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Letter to the Editor

Cryptococcal infection masquerading as metastatic pleural-based focus

Department of Pathology, Institute of Liver and Biliary Sciences, New Delhi, India
Corresponding author

This is an open access journal, and articles are distributed under the terms of the Creative Commons Attribution-NonCommercial-ShareAlike 4.0 License, which allows others to remix, tweak, and build upon the work non-commercially, as long as appropriate credit is given and the new creations are licensed under the identical terms.

This article was originally published by Wolters Kluwer - Medknow and was migrated to Scientific Scholar after the change of Publisher.

To the Editor,

Cryptococcus is an opportunistic fungus that may cause acute infection in immunocompromised patients, in contrast to the mild or asymptomatic infection found in the general population.[1] Cryptococcus neoformans is found worldwide. The yeast is often present in pigeon droppings, contaminated soil, and decaying wood chips.[1] Pulmonary nodules in a patient with previously diagnosed malignancy may be mistaken for metastatic tumor foci clinically. However, an infectious etiology should be kept in the differential diagnosis, especially in cases receiving chemotherapy and in endemic regions such as India. A clinicopathological correlation and tissue or cytology diagnosis of the infectious agent is needed to ensure a proper treatment and favorable outcome in such patients. Here, we report an operated case of cholangiocarcinoma, who presented with a pleural-based nodule which was radiologically interpreted as a metastatic focus.

A 56-year-old North Indian male patient, operated 8 months back for distal cholangiocarcinoma, presented with cough without expectoration for 2 weeks, weakness, mild pleuritic chest pain (on and off), and shortness of breath; no fever was documented. A contrast-enhanced computed tomography (CECT) of the thorax revealed a well-defined, pleural-based, nodular-enhancing lesion (18 mm × 13 mm) in the right lower lobe, which was seen to abut the right costal pleura [Figure 1]. In lieu of a known malignancy, this lesion was interpreted as a metastatic focus. The patient had undergone a pancreaticoduodenectomy and received six cycles of adjuvant chemotherapy in the form of injection gemcitabine for the primary tumor.

Figure 1
Axial images from the contrast-enhanced computed tomography scan of the thorax of the patient showing a well-defined, mildly enhancing, soft-tissue lesion abutting the right costal pleura (interrupted arrow in a). Lung window image (b) did not demonstrate any abnormality in the adjoining lung parenchyma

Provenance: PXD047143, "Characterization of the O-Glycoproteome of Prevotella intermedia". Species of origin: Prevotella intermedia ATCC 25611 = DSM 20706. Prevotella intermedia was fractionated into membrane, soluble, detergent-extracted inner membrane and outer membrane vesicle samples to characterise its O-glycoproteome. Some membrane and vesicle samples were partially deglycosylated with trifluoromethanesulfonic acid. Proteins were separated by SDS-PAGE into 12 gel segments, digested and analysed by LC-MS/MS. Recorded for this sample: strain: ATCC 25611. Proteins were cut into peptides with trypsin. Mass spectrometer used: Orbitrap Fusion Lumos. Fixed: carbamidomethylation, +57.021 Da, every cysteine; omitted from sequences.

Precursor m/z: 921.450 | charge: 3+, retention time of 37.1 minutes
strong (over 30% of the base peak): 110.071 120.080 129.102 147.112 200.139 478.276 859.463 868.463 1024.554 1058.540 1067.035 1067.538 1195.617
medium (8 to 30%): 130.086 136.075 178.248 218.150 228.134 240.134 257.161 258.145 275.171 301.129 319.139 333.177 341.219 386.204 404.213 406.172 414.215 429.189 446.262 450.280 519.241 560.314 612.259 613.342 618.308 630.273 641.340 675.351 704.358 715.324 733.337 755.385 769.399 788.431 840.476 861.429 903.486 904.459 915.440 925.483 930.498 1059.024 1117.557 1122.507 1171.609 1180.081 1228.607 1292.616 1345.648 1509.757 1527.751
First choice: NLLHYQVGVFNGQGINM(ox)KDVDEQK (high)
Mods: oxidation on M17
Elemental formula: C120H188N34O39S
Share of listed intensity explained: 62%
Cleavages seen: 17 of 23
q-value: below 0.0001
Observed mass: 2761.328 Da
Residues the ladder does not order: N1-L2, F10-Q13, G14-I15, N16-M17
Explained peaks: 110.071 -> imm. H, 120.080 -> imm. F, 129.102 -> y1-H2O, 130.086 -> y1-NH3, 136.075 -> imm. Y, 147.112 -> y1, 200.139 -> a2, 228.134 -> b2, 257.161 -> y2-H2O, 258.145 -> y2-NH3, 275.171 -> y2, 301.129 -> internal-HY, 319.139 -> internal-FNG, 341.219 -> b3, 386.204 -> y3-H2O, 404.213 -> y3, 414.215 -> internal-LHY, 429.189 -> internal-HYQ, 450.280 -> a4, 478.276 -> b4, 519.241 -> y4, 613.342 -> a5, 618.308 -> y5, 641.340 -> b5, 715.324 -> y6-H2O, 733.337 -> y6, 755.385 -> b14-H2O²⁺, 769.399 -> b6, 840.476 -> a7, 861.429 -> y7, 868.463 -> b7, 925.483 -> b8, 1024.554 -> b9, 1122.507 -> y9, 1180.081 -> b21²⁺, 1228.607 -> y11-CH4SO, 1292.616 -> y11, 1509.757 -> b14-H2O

An ultrasound guided fine needle aspiration cytology (FNAC) was carried out from this nodule for a definite diagnosis. On cytology, smears were cellular and revealed scattered multinucleate giant cells, stromal fragments, histiocytes, and acute inflammatory cells. In addition, a few refractile negative shadows were identified on routine Giemsa staining, within the giant cells and stromal fragments. Based on these findings a diagnosis of an infective pathology, likely fungal was rendered. Periodic acid–Schiff stain showed numerous intracellular as well as few extracellular yeast forms, which were 5–20 μ in size, capsulated with narrow-based budding. Most of these forms were identified within the giant cells. A Gomori's methenamine silver stain was also performed on one of the smears which demonstrated the budding yeast forms. Mucicarmine stain highlighted the capsule of the fungus as a rose–pink color. Based on the morphology and positivity of the capsule of the fungus for mucicarmine, a diagnosis of cryptococcoma [Figure 2] was given, and the clinically suspected metastatic focus was ruled out. As there was strong clinical suspicion of malignancy, a sample for culture was not obtained during FNA procedure. The patient was started on oral fluconazole therapy (400 mg/day); the lesion resolved completely after 6 months.